June 7, 2021

I’ve been studying forestry for awhile now. I even write managed forest plans and I am a registered professional forester in training.

I graduated from the University of Toronto with a Master of Forest Conservation, with straight As. But I learned the other day that I have little ability in one basic detail of forestry: how to cut down a tree.

In our silviculture class with Dr. Sean Thomas, we visited a red pine plantation in Durham region, east of Toronto. For over a century foresters have prescribed red pine as a tree that will jump-start conversion of marginal farmland back into woodland. So there are a heck of a lot of these red pine plantations around, and the province has lots of material online about how to thin the plantations. I measured the trees and wrote a paper with a simple prescription: thin the forest.

A forest resembles a carrot patch. You plant a whole bunch of seeds. After awhile you have to thin some out so the rest will grow big.

Red pine needs thinning after about 25 years. The Ontario Extension Note, Managing Red Pine Plantations, reads, “Young trees with adequate spacing develop more foliage and thicker branches than crowded trees….Depending on the original spacing, approximately 30 per cent of the stems should be removed in the first thinning.”

Foresters suggest that you cut out trees in this first thinning that have a split trunk or some other defect — the less attractive trees — so the remaining forest will grow in value. The neighbours who sold us our farm planted red pine in 1995 — it is ready to thin. Early one morning I blithely skipped through the plantation with my can of orange paint and marked some trees to cut.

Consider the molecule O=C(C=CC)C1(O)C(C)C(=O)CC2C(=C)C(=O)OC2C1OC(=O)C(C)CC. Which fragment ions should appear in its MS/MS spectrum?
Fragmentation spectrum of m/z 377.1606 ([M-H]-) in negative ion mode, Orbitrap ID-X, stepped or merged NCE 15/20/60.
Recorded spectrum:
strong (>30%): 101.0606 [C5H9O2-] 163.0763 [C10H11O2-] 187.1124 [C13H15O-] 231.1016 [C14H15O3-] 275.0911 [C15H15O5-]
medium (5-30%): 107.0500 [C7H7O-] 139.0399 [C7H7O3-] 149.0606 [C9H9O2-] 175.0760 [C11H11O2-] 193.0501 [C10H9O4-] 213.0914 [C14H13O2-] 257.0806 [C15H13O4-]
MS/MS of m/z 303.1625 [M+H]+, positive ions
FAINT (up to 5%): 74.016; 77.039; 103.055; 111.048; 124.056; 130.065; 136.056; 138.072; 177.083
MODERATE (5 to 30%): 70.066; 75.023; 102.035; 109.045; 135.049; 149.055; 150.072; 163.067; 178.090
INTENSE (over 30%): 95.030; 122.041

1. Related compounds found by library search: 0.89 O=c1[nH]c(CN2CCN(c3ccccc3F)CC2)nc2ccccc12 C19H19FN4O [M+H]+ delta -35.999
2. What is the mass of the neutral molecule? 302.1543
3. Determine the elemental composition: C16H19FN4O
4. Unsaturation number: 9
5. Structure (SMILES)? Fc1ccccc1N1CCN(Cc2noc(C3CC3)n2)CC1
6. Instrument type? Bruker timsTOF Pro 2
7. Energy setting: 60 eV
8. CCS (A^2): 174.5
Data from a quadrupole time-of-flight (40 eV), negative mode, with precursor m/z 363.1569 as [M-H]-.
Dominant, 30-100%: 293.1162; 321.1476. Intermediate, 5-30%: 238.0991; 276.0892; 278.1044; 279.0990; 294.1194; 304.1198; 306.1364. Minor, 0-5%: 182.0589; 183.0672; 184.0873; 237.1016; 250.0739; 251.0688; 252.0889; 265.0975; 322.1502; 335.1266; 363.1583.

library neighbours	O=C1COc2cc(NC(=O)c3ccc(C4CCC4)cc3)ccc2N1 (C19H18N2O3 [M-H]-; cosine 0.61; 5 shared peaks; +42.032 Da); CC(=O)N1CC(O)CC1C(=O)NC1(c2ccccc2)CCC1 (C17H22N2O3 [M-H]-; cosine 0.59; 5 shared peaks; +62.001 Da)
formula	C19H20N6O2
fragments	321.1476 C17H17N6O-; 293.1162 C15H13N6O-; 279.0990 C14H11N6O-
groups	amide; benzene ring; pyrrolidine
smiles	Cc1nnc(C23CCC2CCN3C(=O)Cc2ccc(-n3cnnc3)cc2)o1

Easy enough right? Fire up your chainsaw, and cut down one in three trees. But here’s the problem: when you cut down a red pine in a plantation, it does not fall.

It just stands there, taunting you. Its upper branches, which resemble huge bottle brushes, remain inextricably intertwined with all the red pine nearby. It’s a bit daunting because the tree weighs hundreds of  kilograms and could kill you if it ever did fall.

My son and I cut the first tree. It did not fall. We called our neighbour, Gunter. He tied a chain to his tractor, and pulled it down. But then he gave us a bit of a wry grin. He is 89.

“I think you should give up,” he said. Translation; I am not your unpaid saviour.

So we got smart. My son climbed Tree No. 2 and tied a rope halfway up. We looped the rope around an adjoining tree, and tied the other end to our Yardman lawn tractor. We steered the tractor to 90 degrees from where the tree would fall. I cut the tree, and my son gunned the tractor, and the tree fell.

We cut the log into 9′ lengths; Shane Mumby is coming in a couple of weeks with his portable mill to make them into planks.

Then we hit our next challenge. The tractor was too small to tug the log out of the bush. We cut a shorter piece of log and put it under the log, at 90 degrees, and rolled the main log on the smaller log. I had to move the smaller log every 9′ as we slowly inched our prize out of the forest.

Later we sat with Gunter and Elsa, his wife, on their porch and recounted our adventures.

“You guys have gone back to the Stone Age,” Gunter laughed. True. And we thinned our forest a bit. Who knows? Some day some of those trees left over may grow up to be hydro poles. From the Stone Age all the way to modern times. Not bad.